And on this, Mrs Robinson, an Ulster Protestant, has found favour with the leader of Ireland's Roman Catholics. Cardinal Sean Brady said that, although the precise details of the claim would need to be explored, the role of government is always to work for the common good of its people. He was therefore in general agreement with the MP's claim that human governments are divinely instituted, and that they ought to act justly on the basis of God's law. When the civil law opposes God’s law, the Roman Catholic Church is in no doubt about the Christian’s right to demur:

Times to Refuse Obedience (Catholic Catechism 2242):
Citizens must refuse to obey directions of civil authorities which are against the moral order, the fundamental rights of persons or the Gospel teachings. By refusing obedience, the person correctly serves God and not the political community. A distinction exists between what "is rendered to Caesar" and what "is rendered to God" (Mt 22:21). "We must obey God rather than men" (Acts 5:29).

While there are many in this militantly secularist age who would rather governments were silent on God’s law, they fail to understand the very foundations of those concepts of equality, liberty and justice which are necessary and intrinsic to enlightened and civilised society.

The think-tank Theos advocates that:

"...the specific actions the church should take depend on the nature of the state - that the closer its moral orientation is to the gospel, the greater the capacity for cooperation. The church therefore has the obligation to closely examine the moral orientation of the state, how its policies and actions contribute to the public good, not religious belief; and measure them against the church’s conception of the public good that underlies its public witness."

It is therefore a question of 'navigating between theocracy on the one hand and a privatized faith in a secular society on the other’.

And should one get this wrong, one risks rolling back the progress of the last three centuries, and Cranmer is in no doubt which theocracy is presently waiting to assert its own concepts of justice, liberty, equality and conception of the public good. And when it does, people will be longing for the good old days, and singing 'God bless you, please Mrs Robinson'.

Monday, July 21, 2008

David Cameron – Euro-sceptic or pragmatically nudging to No10?

There is something a little frustrating about Conservative Party policy. After a decade of Tony Blair’s covert ‘third way’ and a year of Gordon Brown’s overt Socialism, one might expect an incoming Conservative government to be more, well, Conservative. And one might also expect a decade of Labour abuse to necessitate some quite major surgery – something transformative, reformative, even seismic or revolutionary.

But the state of play at the moment is that the Party will match Labour’s funding on the NHS, it will exceed Labour’s spending on the ‘green’ agenda to limit ‘global warming’, it will sustain discrimination against England in the legislature, it will continue to permit uncontrolled immigration from Eastern Europe, and it is not even ruling out tax rises.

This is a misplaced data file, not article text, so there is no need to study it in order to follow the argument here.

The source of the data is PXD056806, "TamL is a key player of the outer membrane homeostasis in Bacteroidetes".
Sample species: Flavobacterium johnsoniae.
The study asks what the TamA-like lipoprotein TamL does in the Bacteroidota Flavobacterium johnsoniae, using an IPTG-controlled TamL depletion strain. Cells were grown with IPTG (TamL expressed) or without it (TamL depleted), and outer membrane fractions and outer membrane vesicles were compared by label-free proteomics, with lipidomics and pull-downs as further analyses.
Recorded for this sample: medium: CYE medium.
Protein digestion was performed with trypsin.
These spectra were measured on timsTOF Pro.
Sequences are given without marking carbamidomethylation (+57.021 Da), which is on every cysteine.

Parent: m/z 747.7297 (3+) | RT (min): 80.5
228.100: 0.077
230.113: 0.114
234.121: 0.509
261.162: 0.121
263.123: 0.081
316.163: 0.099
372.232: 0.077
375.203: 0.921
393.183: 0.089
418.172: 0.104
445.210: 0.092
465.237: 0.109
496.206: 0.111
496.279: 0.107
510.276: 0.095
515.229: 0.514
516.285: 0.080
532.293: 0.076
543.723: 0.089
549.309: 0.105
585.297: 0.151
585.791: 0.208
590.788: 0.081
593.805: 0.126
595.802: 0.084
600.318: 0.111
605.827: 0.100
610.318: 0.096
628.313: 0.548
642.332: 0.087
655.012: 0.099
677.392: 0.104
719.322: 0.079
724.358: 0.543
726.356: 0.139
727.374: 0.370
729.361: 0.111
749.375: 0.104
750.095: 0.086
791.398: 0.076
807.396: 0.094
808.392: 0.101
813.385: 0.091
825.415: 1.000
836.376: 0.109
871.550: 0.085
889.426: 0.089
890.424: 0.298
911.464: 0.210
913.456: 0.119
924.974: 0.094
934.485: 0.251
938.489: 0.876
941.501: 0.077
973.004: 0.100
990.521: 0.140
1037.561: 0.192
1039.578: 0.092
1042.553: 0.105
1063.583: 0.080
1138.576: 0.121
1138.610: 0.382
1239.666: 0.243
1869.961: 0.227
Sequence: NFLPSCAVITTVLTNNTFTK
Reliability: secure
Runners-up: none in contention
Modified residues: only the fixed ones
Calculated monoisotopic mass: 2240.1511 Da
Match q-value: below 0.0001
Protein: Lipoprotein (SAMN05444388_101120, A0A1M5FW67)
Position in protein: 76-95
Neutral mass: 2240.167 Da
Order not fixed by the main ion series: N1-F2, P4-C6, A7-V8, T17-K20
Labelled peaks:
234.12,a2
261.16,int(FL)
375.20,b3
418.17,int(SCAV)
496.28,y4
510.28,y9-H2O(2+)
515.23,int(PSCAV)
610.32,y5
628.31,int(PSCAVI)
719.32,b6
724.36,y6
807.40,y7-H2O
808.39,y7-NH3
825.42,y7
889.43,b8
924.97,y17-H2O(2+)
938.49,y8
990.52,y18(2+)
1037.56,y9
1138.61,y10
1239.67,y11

No doubt David Cameron considers all of this to be strategically and politically necessary. One mustn’t alarm the voters; one mustn’t frighten them; one must be populist; bending with every wind; agreeing with every poll; like the true salesman and sophist, telling the electorate what one thinks they want to hear.

Yet there is one policy which has the potential to be explosive on a nuclear scale.

When David Cameron was interviewed by Andrew Marr yesterday, he confirmed his policy to hold a referendum on the Lisbon Treaty. Of course there were conditions, but, with the impasse caused by Ireland, it is not impossible that the ratification process might not be complete at the time of the next general election. And, in such circumstances, it is Mr Cameron’s pledge to give the British people a say on the issue, and to recommend a ‘No’ vote. Some time ago he said:

"Today, I will give this cast-iron guarantee: If I become PM a Conservative government will hold a referendum on any EU treaty that emerges from these negotiations."

There was nothing equivocal about this pledge; indeed, it is a reiteration of a William Hague’s previous announcement that he would ‘not let matters rest’. And the refrain only serves to strengthen the perception that an incoming Conservative government would be more eurosceptic than any we have had since the UK’s accession to the EEC. Mr Hagues recently said:

"Gordon Brown has no democratic or moral authority to sign Britain up to the renamed EU Constitution. This move is a total breach of trust with the British people and a flagrant breach of his solemn election promise to the British people."

If that's true now, it will still be true in May 2010.

Mr Cameron is focusing not only on disaffected Labour voters and disappointed Liberal Democrat voters, but also upon those Conservatives who have not voted Conservative since Maastricht; those who either vote UKIP or, more likely, do not vote at all. And he does not need to use the language of withdrawal to do this, but instead to articulate what type of relationship the UK will have the EU under his premiership.

And that is clearly one in which ‘ever closer union’ or integration by stealth can have no part. And, indeed, the principles of subsidiarity will be invoked, and sovereignty will be gradually regained area by area, just as it was ceded.

'Ever closer freedom' sounds like a slogan by which the next general election may indeed be won.

Sunday, July 20, 2008

Lambeth and the provisionality of Anglicanism